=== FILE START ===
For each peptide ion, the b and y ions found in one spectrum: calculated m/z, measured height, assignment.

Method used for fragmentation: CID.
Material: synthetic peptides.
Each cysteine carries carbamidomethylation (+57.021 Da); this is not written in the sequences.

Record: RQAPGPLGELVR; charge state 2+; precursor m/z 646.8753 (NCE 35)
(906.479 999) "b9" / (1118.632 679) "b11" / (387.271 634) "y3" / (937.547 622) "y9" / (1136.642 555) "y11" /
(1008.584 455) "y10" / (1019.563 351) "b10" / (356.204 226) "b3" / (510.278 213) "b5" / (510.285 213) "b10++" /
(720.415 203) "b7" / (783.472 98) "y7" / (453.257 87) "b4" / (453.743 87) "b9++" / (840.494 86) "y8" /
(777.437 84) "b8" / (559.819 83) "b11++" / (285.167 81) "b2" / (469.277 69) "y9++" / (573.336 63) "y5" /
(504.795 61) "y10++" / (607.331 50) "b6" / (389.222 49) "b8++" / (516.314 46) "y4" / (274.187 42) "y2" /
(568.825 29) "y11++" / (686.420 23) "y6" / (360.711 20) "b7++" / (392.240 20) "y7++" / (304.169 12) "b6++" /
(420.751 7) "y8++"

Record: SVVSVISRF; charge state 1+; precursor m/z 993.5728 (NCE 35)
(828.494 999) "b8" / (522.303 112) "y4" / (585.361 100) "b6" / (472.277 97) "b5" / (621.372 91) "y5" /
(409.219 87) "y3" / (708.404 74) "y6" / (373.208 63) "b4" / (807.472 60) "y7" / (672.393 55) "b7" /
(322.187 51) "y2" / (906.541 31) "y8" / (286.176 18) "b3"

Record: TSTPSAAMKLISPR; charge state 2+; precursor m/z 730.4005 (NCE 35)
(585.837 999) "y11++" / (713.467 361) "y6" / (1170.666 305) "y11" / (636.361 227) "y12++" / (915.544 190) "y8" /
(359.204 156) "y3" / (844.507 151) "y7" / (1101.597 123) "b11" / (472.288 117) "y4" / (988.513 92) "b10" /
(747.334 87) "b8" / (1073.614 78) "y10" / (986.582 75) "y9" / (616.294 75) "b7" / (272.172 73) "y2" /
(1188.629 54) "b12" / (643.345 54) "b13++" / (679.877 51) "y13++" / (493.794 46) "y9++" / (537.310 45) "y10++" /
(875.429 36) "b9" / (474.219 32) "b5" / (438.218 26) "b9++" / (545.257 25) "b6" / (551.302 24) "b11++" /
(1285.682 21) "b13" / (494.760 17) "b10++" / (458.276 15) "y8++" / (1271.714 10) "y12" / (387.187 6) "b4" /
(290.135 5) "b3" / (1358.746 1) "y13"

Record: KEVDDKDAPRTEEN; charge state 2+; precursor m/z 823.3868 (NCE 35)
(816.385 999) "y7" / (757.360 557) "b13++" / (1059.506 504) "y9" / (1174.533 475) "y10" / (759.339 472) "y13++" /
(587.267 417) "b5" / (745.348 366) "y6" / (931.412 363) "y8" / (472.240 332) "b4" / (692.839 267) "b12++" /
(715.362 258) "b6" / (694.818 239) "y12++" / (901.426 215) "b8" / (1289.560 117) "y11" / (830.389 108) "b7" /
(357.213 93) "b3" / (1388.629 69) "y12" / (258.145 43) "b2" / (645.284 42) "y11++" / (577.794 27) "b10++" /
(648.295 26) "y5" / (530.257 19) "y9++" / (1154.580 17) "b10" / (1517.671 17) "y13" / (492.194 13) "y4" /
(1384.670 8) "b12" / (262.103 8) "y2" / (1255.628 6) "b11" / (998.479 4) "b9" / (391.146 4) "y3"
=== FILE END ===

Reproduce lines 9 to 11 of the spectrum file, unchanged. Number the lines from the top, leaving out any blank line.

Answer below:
(777.437 84) "b8" / (559.819 83) "b11++" / (285.167 81) "b2" / (469.277 69) "y9++" / (573.336 63) "y5" /
(504.795 61) "y10++" / (607.331 50) "b6" / (389.222 49) "b8++" / (516.314 46) "y4" / (274.187 42) "y2" /
(568.825 29) "y11++" / (686.420 23) "y6" / (360.711 20) "b7++" / (392.240 20) "y7++" / (304.169 12) "b6++" /